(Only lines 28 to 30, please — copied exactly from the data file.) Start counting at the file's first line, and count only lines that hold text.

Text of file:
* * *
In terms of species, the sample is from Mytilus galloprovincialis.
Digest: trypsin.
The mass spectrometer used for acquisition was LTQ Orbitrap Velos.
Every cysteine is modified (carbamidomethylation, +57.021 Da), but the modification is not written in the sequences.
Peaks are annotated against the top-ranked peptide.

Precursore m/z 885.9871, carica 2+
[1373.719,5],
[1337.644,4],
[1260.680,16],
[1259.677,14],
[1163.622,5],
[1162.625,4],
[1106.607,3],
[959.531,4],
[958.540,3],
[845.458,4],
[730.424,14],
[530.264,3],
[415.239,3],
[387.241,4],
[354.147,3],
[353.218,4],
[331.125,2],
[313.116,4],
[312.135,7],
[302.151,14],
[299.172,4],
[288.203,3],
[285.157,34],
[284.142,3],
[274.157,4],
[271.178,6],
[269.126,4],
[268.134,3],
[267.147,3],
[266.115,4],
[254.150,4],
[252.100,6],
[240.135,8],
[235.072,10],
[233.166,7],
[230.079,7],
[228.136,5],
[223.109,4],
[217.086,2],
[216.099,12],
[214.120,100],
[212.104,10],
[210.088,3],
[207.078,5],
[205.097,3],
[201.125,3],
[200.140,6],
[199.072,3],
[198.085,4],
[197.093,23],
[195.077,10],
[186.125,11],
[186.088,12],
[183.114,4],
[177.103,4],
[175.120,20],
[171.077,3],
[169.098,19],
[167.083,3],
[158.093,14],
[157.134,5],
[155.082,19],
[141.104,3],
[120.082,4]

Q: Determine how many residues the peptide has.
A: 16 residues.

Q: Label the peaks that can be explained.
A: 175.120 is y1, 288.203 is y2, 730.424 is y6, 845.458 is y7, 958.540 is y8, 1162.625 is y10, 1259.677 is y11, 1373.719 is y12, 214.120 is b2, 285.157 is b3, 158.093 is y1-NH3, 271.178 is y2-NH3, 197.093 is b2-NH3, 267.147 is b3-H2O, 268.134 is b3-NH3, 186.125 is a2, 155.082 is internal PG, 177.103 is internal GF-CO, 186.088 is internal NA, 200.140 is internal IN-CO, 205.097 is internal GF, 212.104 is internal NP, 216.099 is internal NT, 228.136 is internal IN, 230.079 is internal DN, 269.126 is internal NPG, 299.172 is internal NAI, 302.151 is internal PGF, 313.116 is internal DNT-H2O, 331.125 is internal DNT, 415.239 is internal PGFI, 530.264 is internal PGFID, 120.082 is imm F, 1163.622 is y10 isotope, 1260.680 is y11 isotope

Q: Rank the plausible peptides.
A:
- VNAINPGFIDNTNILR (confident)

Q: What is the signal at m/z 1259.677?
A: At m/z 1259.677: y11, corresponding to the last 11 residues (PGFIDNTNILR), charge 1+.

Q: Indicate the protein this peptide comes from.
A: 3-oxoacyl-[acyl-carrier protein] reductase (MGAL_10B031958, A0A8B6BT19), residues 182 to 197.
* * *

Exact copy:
[288.203,3],
[285.157,34],
[284.142,3],